False. While a drink or two may help you fall asleep quickly, alcohol often leads to lighter, less restorative sleep and increased wakefulness during the night. It’s a good idea to even restrict liquids in general during the hours close to bedtime.
- “Short daytime naps could be a fantastic idea.”
True. If they’re possible in your routine, naps are a great way to re-energize and improve performance in the workplace. Just be sure to keep the naps short (20 minutes or so), or they will interfere with nighttime sleep.
- “Showing up at work with a sleep deficit is like arriving drunk.”
True. Studies have shown that having too few hours of sleep produces the same alertness deficit as being legally drunk. (And I know you wouldn’t dream of showing up at work that way—so get your ZZZs!)
- “Exercising before bed is never a good idea.”
False. I used to think that that was true, but for some of us, late evening is the only exercise time available. As long as you allow proper opportunity to wind down afterward, your workout can be scheduled before bed as “better late than never.”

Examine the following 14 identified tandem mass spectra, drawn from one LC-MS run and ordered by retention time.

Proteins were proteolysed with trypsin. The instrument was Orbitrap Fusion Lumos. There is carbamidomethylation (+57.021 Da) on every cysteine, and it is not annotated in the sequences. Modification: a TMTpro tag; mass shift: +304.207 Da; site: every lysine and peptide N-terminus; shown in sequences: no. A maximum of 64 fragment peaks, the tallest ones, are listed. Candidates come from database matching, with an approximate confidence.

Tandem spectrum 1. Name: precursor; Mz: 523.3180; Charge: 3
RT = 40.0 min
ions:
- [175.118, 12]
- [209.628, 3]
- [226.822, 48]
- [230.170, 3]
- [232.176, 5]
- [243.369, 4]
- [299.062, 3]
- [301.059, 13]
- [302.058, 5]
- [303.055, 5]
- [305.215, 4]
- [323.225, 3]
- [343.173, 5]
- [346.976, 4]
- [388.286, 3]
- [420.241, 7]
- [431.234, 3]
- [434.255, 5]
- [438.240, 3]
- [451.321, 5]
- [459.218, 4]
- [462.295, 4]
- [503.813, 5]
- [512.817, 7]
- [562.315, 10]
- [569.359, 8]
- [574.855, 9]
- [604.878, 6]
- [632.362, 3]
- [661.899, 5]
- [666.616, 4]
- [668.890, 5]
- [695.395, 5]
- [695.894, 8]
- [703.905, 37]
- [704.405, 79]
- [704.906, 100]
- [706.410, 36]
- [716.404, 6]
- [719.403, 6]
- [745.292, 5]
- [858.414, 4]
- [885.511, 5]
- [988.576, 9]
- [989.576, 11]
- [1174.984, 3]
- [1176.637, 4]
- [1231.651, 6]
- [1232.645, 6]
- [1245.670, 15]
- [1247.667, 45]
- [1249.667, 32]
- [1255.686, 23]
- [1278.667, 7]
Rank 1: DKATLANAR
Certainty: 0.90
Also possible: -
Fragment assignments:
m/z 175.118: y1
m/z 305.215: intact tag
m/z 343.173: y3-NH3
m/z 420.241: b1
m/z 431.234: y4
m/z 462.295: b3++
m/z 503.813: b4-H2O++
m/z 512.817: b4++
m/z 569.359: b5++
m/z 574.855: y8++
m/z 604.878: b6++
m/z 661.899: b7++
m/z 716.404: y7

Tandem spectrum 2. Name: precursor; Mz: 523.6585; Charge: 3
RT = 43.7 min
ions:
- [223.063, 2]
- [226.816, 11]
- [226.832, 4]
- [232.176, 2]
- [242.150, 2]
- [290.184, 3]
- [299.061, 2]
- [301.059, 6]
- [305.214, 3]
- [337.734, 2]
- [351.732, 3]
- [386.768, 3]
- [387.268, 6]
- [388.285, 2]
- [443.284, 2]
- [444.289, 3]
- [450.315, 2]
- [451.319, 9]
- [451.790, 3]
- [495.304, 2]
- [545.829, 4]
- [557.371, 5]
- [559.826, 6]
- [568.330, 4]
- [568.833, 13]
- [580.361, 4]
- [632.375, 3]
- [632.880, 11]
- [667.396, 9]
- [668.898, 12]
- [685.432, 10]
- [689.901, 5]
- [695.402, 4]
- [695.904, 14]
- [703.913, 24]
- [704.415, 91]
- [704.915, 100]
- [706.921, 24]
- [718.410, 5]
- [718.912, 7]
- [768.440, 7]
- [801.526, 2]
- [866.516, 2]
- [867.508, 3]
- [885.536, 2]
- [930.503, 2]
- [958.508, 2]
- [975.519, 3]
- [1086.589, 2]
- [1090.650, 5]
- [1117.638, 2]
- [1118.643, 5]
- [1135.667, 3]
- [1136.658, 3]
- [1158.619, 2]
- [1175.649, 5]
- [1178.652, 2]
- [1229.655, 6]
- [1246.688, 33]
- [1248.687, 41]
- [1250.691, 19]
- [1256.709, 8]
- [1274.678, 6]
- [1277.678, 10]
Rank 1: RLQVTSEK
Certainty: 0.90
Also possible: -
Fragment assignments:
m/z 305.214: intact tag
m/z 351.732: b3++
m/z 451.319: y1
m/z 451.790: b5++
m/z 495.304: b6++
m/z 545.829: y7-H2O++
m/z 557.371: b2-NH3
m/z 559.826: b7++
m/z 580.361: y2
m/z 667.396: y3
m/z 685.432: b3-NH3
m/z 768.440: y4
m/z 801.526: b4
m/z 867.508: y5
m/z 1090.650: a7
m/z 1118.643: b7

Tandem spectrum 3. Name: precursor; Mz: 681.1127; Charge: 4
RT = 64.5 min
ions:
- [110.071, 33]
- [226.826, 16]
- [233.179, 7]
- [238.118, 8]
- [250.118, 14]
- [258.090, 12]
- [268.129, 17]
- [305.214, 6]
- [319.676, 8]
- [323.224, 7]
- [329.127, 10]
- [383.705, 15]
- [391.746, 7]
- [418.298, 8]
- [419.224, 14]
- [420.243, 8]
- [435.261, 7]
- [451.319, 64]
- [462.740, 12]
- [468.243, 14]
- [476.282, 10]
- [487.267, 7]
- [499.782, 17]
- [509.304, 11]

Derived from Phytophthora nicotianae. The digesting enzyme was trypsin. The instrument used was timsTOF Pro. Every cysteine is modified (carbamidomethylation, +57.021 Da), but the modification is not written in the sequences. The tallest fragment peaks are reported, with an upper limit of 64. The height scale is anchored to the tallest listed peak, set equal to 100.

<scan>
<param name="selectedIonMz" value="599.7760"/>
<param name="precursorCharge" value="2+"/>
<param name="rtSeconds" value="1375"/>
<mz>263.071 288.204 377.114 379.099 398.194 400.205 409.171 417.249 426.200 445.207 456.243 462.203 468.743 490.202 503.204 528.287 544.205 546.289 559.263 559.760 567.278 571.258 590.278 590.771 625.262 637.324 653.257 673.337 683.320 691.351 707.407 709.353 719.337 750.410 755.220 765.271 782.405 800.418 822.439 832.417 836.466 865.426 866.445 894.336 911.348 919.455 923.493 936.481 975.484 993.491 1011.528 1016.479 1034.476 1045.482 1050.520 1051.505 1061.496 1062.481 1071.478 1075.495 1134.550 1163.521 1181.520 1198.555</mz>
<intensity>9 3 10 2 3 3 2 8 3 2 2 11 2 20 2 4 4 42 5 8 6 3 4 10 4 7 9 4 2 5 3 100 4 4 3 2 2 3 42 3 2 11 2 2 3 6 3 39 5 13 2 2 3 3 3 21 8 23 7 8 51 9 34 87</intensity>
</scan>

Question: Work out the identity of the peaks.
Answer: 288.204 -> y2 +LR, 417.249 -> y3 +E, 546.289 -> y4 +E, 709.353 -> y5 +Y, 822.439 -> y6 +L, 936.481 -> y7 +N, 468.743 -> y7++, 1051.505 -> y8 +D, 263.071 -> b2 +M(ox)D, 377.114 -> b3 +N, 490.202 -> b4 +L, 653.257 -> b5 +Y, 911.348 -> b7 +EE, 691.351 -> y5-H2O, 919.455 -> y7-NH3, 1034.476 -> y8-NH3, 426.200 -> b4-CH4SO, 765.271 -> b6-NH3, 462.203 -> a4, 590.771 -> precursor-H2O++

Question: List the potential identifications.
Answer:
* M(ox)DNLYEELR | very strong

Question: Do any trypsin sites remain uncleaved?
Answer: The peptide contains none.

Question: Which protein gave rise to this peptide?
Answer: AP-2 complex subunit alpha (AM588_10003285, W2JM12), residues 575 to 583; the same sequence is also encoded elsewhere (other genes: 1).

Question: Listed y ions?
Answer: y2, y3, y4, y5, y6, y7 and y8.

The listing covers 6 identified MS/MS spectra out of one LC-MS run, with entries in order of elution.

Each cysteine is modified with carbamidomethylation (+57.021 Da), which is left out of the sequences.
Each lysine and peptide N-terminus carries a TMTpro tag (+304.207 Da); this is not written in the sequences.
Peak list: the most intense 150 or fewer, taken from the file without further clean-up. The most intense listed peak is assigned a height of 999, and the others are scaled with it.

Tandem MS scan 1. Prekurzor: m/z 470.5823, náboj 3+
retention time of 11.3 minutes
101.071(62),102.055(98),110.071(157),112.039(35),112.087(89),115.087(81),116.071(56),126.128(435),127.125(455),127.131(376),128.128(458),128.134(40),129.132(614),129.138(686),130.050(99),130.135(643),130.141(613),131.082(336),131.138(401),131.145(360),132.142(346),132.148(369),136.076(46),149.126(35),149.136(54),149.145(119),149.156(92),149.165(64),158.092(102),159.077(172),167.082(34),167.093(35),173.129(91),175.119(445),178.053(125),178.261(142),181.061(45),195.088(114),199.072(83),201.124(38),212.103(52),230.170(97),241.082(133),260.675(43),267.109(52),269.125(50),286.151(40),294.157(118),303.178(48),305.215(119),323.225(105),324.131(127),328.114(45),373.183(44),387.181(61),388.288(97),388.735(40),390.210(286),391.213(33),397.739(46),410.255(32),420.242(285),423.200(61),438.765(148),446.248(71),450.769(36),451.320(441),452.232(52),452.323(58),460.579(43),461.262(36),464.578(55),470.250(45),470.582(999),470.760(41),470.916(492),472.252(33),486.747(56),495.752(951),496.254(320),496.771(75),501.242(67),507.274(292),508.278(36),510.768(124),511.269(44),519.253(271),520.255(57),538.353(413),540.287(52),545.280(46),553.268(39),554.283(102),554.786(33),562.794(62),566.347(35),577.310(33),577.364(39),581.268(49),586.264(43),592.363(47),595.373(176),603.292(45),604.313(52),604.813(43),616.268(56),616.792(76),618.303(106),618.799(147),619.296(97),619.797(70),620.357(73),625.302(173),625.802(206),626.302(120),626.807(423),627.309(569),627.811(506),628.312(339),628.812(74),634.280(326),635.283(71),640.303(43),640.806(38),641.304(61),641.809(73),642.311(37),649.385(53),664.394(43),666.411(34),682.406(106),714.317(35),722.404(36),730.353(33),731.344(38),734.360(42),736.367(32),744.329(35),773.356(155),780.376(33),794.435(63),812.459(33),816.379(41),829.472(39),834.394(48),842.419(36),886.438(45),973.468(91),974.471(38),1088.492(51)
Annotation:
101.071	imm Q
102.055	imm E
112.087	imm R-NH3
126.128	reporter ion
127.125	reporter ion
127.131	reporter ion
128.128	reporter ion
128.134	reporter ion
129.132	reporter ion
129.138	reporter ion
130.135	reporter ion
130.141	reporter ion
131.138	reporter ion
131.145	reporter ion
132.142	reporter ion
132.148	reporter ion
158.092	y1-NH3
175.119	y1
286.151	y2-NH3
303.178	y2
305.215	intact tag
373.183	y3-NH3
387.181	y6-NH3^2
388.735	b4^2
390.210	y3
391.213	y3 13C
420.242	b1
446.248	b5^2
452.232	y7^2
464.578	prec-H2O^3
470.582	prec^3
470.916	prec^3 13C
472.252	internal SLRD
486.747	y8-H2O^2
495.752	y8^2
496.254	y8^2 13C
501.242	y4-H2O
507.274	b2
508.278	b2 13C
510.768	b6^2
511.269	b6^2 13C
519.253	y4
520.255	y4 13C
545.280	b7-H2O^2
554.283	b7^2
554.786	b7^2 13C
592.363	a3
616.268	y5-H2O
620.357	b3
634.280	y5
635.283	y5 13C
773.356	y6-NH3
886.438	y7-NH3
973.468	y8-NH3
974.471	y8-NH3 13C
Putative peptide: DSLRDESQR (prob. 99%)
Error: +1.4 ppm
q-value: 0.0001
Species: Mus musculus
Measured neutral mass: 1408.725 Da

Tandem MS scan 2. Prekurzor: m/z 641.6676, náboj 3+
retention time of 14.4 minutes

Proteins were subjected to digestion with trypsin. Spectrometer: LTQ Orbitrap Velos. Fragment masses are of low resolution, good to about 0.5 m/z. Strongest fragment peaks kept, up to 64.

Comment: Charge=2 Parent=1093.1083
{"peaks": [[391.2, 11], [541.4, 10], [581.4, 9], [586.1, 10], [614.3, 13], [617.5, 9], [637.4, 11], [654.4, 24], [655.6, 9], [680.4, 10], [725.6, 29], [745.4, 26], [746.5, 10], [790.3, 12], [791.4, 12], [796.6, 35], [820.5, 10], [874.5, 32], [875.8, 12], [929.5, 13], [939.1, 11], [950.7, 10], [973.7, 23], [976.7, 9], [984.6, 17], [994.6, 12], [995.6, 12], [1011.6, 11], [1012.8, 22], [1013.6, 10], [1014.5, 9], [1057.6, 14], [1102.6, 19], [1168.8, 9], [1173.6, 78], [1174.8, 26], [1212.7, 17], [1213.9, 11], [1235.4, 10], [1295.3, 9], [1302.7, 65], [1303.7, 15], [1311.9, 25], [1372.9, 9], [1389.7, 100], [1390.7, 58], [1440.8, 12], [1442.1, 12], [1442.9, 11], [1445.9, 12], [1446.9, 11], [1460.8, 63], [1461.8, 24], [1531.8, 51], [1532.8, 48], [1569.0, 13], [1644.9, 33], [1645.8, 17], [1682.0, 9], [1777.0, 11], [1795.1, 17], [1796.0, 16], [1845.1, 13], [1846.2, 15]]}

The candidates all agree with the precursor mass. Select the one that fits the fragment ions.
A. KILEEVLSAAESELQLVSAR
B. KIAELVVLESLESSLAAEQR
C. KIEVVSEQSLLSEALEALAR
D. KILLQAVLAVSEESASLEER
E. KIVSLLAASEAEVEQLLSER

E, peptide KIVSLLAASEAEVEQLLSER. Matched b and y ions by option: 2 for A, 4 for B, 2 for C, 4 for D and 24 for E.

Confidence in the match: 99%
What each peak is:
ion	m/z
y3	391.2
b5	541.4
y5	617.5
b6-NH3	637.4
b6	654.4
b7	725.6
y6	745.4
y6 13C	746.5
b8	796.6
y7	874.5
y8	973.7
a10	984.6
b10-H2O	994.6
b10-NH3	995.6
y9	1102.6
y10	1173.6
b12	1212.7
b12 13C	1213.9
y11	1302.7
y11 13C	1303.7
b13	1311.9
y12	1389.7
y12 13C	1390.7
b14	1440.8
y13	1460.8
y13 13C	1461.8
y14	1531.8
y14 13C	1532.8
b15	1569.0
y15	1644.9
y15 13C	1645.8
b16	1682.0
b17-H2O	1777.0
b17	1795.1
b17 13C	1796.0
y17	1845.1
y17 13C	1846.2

- “Counting sheep doesn’t really work.”
True. Sorry, Grandma, studies prove that counting sheep doesn’t seem to work as tradition might state. What’s suggested instead is to visualize a calm, lovely scene, like a beach, to wind down. Another idea is write out what’s on your mind, then reflect on what you’re happy about. A great way to end the day’s mental activities.
- “A coffee break during the day can keep you up at night.”
True. Whether from coffee, tea, or any other source, caffeine can remain in your body for 6-8 hours after you consume it—or even longer if you’re a particularly caffeine-sensitive individual. This can certainly have an effect on your sleep later. Keep that in mind when you stop for an afternoon cappuccino.
- “You can catch up on your sleep over the weekend.”